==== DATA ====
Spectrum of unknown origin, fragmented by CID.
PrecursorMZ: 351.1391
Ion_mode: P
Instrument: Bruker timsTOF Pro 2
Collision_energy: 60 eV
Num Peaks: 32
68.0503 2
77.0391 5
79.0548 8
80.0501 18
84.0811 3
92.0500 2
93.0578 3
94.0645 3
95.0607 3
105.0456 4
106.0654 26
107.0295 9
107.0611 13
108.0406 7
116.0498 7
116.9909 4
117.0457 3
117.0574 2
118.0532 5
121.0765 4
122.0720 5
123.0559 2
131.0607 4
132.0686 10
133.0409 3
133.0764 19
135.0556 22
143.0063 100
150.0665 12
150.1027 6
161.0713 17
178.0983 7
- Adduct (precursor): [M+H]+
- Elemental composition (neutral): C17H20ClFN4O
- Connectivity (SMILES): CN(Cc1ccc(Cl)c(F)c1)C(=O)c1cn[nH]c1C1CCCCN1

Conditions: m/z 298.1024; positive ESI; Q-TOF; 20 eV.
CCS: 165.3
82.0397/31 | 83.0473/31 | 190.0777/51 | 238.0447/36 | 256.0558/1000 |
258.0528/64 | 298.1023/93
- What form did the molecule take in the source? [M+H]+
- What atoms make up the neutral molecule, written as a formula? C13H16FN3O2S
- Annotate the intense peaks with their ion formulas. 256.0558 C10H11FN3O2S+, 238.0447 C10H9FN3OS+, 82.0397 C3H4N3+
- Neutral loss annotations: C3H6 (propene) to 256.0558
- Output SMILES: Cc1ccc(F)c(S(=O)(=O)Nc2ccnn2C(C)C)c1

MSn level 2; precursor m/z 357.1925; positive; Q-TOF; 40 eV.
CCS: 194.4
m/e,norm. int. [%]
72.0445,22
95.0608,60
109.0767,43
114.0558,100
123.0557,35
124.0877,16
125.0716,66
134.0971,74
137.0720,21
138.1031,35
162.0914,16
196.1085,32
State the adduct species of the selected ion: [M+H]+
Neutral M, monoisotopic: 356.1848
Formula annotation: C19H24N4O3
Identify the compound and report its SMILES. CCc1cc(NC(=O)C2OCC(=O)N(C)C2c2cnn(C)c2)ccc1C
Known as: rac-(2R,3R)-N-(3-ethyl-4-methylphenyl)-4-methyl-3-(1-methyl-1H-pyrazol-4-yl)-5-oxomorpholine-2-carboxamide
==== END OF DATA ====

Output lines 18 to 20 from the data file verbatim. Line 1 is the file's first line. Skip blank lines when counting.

107.0295 9
107.0611 13
108.0406 7